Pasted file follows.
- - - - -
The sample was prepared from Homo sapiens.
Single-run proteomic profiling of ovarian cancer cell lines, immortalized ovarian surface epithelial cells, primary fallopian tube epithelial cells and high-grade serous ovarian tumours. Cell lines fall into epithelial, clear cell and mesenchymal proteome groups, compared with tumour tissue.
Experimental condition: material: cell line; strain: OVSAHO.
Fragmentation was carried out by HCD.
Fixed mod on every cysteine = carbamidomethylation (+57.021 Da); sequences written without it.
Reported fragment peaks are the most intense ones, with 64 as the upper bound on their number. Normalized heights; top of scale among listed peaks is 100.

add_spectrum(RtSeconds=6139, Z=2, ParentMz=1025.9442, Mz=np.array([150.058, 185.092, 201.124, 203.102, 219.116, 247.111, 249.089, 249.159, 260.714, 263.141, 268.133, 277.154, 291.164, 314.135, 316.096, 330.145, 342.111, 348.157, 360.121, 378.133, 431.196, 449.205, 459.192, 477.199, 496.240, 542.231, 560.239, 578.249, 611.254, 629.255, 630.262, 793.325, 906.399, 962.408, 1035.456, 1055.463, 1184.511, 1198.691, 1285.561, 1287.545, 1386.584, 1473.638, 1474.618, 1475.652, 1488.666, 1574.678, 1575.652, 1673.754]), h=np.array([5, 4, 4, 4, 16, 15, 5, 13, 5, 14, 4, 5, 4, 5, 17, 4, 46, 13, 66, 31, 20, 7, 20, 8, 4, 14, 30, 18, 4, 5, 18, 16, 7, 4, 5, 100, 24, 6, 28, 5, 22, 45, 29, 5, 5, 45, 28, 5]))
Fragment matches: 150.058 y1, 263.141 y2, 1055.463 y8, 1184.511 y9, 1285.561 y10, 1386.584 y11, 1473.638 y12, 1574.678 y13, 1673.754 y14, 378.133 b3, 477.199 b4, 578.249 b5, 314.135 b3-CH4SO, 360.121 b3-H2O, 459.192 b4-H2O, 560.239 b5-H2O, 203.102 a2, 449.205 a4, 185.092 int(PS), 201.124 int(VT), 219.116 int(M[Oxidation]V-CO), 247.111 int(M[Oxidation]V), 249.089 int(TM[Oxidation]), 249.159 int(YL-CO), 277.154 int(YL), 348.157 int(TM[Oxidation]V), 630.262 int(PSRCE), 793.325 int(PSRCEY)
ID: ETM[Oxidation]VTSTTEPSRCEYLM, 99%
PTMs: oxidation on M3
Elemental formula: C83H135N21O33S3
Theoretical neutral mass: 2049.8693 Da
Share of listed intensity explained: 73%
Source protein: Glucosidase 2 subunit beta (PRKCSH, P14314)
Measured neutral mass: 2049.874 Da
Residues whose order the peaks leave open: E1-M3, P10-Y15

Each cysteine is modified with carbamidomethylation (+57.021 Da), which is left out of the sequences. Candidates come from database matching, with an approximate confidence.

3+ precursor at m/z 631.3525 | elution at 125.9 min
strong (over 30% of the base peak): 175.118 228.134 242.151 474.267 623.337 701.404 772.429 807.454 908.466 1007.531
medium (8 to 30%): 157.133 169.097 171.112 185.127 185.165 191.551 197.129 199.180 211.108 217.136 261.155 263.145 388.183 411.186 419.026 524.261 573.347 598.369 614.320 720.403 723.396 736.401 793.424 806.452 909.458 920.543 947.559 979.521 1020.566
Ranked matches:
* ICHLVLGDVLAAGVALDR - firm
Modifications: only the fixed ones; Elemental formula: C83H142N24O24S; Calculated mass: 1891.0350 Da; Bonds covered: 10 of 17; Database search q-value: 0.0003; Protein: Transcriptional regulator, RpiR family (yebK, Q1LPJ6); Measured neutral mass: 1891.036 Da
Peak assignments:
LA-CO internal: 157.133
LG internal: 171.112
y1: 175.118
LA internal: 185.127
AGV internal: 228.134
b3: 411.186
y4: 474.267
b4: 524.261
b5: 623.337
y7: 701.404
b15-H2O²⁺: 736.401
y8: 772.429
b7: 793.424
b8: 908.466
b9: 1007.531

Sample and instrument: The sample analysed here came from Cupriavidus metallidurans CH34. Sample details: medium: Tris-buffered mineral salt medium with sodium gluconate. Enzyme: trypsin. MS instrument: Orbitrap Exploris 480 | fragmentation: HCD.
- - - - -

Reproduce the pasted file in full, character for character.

The sample was prepared from Homo sapiens.
Single-run proteomic profiling of ovarian cancer cell lines, immortalized ovarian surface epithelial cells, primary fallopian tube epithelial cells and high-grade serous ovarian tumours. Cell lines fall into epithelial, clear cell and mesenchymal proteome groups, compared with tumour tissue.
Experimental condition: material: cell line; strain: OVSAHO.
Fragmentation was carried out by HCD.
Fixed mod on every cysteine = carbamidomethylation (+57.021 Da); sequences written without it.
Reported fragment peaks are the most intense ones, with 64 as the upper bound on their number. Normalized heights; top of scale among listed peaks is 100.

add_spectrum(RtSeconds=6139, Z=2, ParentMz=1025.9442, Mz=np.array([150.058, 185.092, 201.124, 203.102, 219.116, 247.111, 249.089, 249.159, 260.714, 263.141, 268.133, 277.154, 291.164, 314.135, 316.096, 330.145, 342.111, 348.157, 360.121, 378.133, 431.196, 449.205, 459.192, 477.199, 496.240, 542.231, 560.239, 578.249, 611.254, 629.255, 630.262, 793.325, 906.399, 962.408, 1035.456, 1055.463, 1184.511, 1198.691, 1285.561, 1287.545, 1386.584, 1473.638, 1474.618, 1475.652, 1488.666, 1574.678, 1575.652, 1673.754]), h=np.array([5, 4, 4, 4, 16, 15, 5, 13, 5, 14, 4, 5, 4, 5, 17, 4, 46, 13, 66, 31, 20, 7, 20, 8, 4, 14, 30, 18, 4, 5, 18, 16, 7, 4, 5, 100, 24, 6, 28, 5, 22, 45, 29, 5, 5, 45, 28, 5]))
Fragment matches: 150.058 y1, 263.141 y2, 1055.463 y8, 1184.511 y9, 1285.561 y10, 1386.584 y11, 1473.638 y12, 1574.678 y13, 1673.754 y14, 378.133 b3, 477.199 b4, 578.249 b5, 314.135 b3-CH4SO, 360.121 b3-H2O, 459.192 b4-H2O, 560.239 b5-H2O, 203.102 a2, 449.205 a4, 185.092 int(PS), 201.124 int(VT), 219.116 int(M[Oxidation]V-CO), 247.111 int(M[Oxidation]V), 249.089 int(TM[Oxidation]), 249.159 int(YL-CO), 277.154 int(YL), 348.157 int(TM[Oxidation]V), 630.262 int(PSRCE), 793.325 int(PSRCEY)
ID: ETM[Oxidation]VTSTTEPSRCEYLM, 99%
PTMs: oxidation on M3
Elemental formula: C83H135N21O33S3
Theoretical neutral mass: 2049.8693 Da
Share of listed intensity explained: 73%
Source protein: Glucosidase 2 subunit beta (PRKCSH, P14314)
Measured neutral mass: 2049.874 Da
Residues whose order the peaks leave open: E1-M3, P10-Y15

Each cysteine is modified with carbamidomethylation (+57.021 Da), which is left out of the sequences. Candidates come from database matching, with an approximate confidence.

3+ precursor at m/z 631.3525 | elution at 125.9 min
strong (over 30% of the base peak): 175.118 228.134 242.151 474.267 623.337 701.404 772.429 807.454 908.466 1007.531
medium (8 to 30%): 157.133 169.097 171.112 185.127 185.165 191.551 197.129 199.180 211.108 217.136 261.155 263.145 388.183 411.186 419.026 524.261 573.347 598.369 614.320 720.403 723.396 736.401 793.424 806.452 909.458 920.543 947.559 979.521 1020.566
Ranked matches:
* ICHLVLGDVLAAGVALDR - firm
Modifications: only the fixed ones; Elemental formula: C83H142N24O24S; Calculated mass: 1891.0350 Da; Bonds covered: 10 of 17; Database search q-value: 0.0003; Protein: Transcriptional regulator, RpiR family (yebK, Q1LPJ6); Measured neutral mass: 1891.036 Da
Peak assignments:
LA-CO internal: 157.133
LG internal: 171.112
y1: 175.118
LA internal: 185.127
AGV internal: 228.134
b3: 411.186
y4: 474.267
b4: 524.261
b5: 623.337
y7: 701.404
b15-H2O²⁺: 736.401
y8: 772.429
b7: 793.424
b8: 908.466
b9: 1007.531

Sample and instrument: The sample analysed here came from Cupriavidus metallidurans CH34. Sample details: medium: Tris-buffered mineral salt medium with sodium gluconate. Enzyme: trypsin. MS instrument: Orbitrap Exploris 480 | fragmentation: HCD.